Some of our NI brewers are making incredible craft beer yet local support isn’t on their side. I recently went to a well known Belfast Bar with several other brewers, we were offered samples and asked if we would like to try something on their board (this part i thought was a good thing btw) but….. When we looked at the board I said I would like to try something local. This then kicked off a talk from the bartender about how he couldn’t get any kegs from local breweries. This really got my attention so i started asking some probing questions turns out he was talking out his arse. I started asking basic simple questions like which local breweries did you approach? I was shocked and equally pissed off at the response, the bartender ran down several respected local breweries one by one. Largely inaccurate info I may add, yes our brewery was mentioned and apparently I don’t need beer sales as my income comes from meat sales from our beer fed beef project – really wtf!! our business partner in the brewery Nigel was there with us and runs the farmshop with his brother and he will confirm that isn’t a main revenue stream, it takes it all to get a little return. Good brewers who I rate were slagged off one by one, I challenged this with some effort and said we were all brewers and what your saying is wrong and if thats the message you are portraying to customers then you are damaging the local beer scene. Guess what we chipped away at all the bullshit and it boiled down to distribution companies, who they can and can’t buy from, frustrating to be honest………

This is written to help create awareness of what challenges local brewers have here, yes we co-own a brewery ourselves but our main business is supplying brewing ingredients, we want all local breweries to be supported, we are passionate about this industry and as a small family business we have built relationships with the brewers we supply we know how hard they work, we know they can make awesome beer we just want you to see how much they need a little help. If we could get the licence laws changed and more taprooms opened these are the places i’d like to spend my sparetime, please challenge your local bars and off sales to make an effort to support your local brewery, or as many local breweries as possible, this will greatly help the craft beer movement.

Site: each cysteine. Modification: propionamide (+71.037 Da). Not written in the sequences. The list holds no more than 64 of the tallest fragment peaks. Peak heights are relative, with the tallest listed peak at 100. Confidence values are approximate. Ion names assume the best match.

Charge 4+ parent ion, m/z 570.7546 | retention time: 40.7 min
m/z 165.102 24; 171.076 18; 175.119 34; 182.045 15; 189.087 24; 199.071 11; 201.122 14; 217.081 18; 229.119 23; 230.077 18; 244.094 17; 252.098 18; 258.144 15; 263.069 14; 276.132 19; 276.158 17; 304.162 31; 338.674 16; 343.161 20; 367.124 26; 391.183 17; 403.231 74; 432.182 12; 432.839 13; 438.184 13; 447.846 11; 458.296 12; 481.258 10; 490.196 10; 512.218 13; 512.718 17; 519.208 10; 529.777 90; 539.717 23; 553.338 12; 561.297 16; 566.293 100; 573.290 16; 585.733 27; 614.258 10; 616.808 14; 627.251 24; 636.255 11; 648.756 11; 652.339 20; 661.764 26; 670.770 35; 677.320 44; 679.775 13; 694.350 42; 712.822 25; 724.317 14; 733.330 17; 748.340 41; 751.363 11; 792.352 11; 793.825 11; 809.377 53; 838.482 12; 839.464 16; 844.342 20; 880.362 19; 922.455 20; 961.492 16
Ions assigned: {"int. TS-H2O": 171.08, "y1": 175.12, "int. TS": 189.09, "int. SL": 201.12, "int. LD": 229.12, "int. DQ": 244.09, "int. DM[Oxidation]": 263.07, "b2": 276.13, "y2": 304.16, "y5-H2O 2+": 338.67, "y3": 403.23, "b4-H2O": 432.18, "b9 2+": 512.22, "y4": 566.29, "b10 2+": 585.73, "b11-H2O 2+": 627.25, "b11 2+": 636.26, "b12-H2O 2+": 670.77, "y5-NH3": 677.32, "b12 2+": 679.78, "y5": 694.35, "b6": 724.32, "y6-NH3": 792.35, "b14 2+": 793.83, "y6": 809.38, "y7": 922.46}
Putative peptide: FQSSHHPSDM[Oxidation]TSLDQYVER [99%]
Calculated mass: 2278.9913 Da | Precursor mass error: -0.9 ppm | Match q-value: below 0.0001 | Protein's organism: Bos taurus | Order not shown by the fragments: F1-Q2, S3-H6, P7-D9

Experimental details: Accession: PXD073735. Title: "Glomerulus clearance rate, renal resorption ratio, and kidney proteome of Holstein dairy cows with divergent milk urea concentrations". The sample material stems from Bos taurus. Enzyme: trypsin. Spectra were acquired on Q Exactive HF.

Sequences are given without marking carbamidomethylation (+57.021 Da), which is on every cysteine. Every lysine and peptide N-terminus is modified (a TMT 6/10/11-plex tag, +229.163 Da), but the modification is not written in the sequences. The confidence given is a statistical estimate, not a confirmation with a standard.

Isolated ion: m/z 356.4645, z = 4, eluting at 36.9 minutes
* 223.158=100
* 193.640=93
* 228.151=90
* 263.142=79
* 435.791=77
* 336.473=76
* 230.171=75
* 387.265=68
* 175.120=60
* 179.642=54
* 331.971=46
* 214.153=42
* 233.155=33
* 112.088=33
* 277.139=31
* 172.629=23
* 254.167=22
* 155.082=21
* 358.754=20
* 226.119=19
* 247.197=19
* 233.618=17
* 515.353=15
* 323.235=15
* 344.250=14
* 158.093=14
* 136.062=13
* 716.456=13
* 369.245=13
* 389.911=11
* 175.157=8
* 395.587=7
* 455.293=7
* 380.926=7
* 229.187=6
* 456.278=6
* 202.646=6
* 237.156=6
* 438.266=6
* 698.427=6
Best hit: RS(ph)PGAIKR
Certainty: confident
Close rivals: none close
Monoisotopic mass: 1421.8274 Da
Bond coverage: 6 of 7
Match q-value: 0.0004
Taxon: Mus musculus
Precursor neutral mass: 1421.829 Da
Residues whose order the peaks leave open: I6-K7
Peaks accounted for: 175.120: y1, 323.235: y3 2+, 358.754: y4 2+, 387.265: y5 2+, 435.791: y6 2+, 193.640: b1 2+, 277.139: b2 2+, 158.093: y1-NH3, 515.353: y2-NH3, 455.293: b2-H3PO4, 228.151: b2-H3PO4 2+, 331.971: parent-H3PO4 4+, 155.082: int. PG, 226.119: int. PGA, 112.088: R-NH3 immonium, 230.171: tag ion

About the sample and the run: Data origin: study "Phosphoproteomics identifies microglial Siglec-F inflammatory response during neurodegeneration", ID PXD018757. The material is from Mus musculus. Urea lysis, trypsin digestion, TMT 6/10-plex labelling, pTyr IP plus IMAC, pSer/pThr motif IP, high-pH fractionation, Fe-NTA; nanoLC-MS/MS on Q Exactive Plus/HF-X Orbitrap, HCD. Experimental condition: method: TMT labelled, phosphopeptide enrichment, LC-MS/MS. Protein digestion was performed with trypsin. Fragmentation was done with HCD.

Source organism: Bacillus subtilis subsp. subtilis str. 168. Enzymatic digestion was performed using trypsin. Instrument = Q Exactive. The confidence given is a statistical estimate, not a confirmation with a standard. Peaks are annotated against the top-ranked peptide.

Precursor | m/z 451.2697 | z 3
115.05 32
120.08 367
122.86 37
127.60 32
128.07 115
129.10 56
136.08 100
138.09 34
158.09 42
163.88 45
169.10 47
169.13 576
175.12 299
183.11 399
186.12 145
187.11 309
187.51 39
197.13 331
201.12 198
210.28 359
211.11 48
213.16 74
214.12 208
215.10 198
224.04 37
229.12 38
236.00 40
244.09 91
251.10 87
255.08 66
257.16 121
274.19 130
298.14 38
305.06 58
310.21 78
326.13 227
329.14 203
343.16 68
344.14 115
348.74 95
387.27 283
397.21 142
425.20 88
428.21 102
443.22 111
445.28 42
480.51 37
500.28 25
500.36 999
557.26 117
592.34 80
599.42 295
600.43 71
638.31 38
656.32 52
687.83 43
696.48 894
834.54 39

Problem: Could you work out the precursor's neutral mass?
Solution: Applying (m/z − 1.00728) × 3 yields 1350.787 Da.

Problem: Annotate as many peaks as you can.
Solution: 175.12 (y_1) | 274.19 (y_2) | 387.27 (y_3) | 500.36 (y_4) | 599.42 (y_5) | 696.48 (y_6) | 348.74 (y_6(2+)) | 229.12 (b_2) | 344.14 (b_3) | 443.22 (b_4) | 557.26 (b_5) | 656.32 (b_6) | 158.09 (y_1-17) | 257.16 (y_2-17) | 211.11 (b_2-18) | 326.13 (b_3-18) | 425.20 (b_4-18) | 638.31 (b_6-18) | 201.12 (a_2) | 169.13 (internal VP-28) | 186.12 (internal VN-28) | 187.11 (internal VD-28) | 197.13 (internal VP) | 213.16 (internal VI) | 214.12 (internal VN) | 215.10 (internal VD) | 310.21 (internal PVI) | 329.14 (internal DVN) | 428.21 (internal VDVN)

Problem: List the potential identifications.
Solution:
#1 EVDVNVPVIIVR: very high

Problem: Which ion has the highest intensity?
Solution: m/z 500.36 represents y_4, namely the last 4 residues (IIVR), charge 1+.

Does your local MLA know we need these laws changed, the more constituents asking the more chance for change, just saying, we genuinely appreciate your help with supporting local brewers.





Geterbrewed secure new distribution deal for hops in Ireland

Geterbrewed Barth Haas Irish Distributor

Geterbrewed have formed a partnership with Simply Hops / Barth Haas Group – The World’s largest supplier of hop products and services!! We are proud to now be representing them exclusively in Ireland. This new partnership has been a long time in the making.

Geterbrewed have wholesaled hops to Craft brewers alongside suppling the homebrew community since 2013. During this time of working direct with hop farmers and buying from multiple hop merchants we have built experience of not only how to correctly handle hops but the importance of cold chain storage and being able to identify a quality hop harvest.

Geterbrewed have recognised who leads the way hence why we have actively sought and worked towards an exclusive agency for Ireland with Simply Hops.

Geterbrewed act as a one stop craft brewer ingredient store, exclusively distributing for Crisp Malt, Lallemand Yeast, AB Vickers, so to add Barth Haas to the portfolio is a huge achievement for us. We have carefully chosen our distribution partners and we are collectively working towards a long term relationship to bring the finest ingredients to Irish brewers backed up with full technical support.

Part of the agency agreement was a process of auditing our set up and procedures, visiting our warehousing, cold storage facility and monitoring the storage conditions and temperatures. Simply hops wanted to have confidence in our premises and equipment but also in how we deal with our customers, so they have meet some of our key customers also, they share our vision of building relationships, providing the highest quality hops and full technical support. They saw that first hand and we want to exceed expectations and consistently deliver the finest brewing ingredients

Geterbrewed provide technical support to all our brewers across all ingredients and Simply Hops will be no exception, they have the ability to provide technical support and their sales team are made up of respected brewers, they have access to a huge amount of the worldwide hop farms , including the ownership of HPA (Hop Products Australia) so those amazing hops like Galaxy, Ella, Vic Secret, Topaz, Enigma will all be readily available to our key customers.

Simply Hops / Barth Haas Group are genuine farm sourced hops, correctly processed and cold chain shipped and stored. We are super excited about having access to their portfolio of hops products.

Why Choose Barth Haas Group & Simply Hops?

Hops Distributor Ireland